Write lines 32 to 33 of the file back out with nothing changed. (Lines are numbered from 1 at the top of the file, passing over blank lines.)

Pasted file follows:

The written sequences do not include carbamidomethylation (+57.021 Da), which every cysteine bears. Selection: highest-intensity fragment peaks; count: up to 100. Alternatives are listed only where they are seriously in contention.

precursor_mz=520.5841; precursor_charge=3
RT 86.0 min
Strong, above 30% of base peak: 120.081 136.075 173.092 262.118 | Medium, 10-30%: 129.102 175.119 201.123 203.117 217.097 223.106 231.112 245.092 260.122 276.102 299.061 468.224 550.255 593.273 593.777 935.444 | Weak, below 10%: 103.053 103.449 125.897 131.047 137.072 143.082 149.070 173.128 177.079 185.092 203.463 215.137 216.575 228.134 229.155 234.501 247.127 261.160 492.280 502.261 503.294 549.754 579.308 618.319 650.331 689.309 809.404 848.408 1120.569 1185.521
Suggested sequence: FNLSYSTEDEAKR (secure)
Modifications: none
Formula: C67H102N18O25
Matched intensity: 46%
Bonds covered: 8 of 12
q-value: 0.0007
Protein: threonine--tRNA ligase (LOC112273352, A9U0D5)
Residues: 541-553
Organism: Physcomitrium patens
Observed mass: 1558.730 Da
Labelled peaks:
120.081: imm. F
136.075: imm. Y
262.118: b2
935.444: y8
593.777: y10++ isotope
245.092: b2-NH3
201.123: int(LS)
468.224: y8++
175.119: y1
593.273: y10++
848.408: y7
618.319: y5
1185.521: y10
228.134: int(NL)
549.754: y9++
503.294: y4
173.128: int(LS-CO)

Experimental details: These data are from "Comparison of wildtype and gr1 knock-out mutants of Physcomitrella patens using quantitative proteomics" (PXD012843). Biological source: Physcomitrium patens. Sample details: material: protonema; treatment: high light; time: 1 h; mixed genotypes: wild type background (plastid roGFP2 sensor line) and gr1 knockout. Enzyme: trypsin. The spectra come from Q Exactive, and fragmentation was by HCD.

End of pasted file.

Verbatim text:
173.128: int(LS-CO)

Experimental details: These data are from "Comparison of wildtype and gr1 knock-out mutants of Physcomitrella patens using quantitative proteomics" (PXD012843). Biological source: Physcomitrium patens. Sample details: material: protonema; treatment: high light; time: 1 h; mixed genotypes: wild type background (plastid roGFP2 sensor line) and gr1 knockout. Enzyme: trypsin. The spectra come from Q Exactive, and fragmentation was by HCD.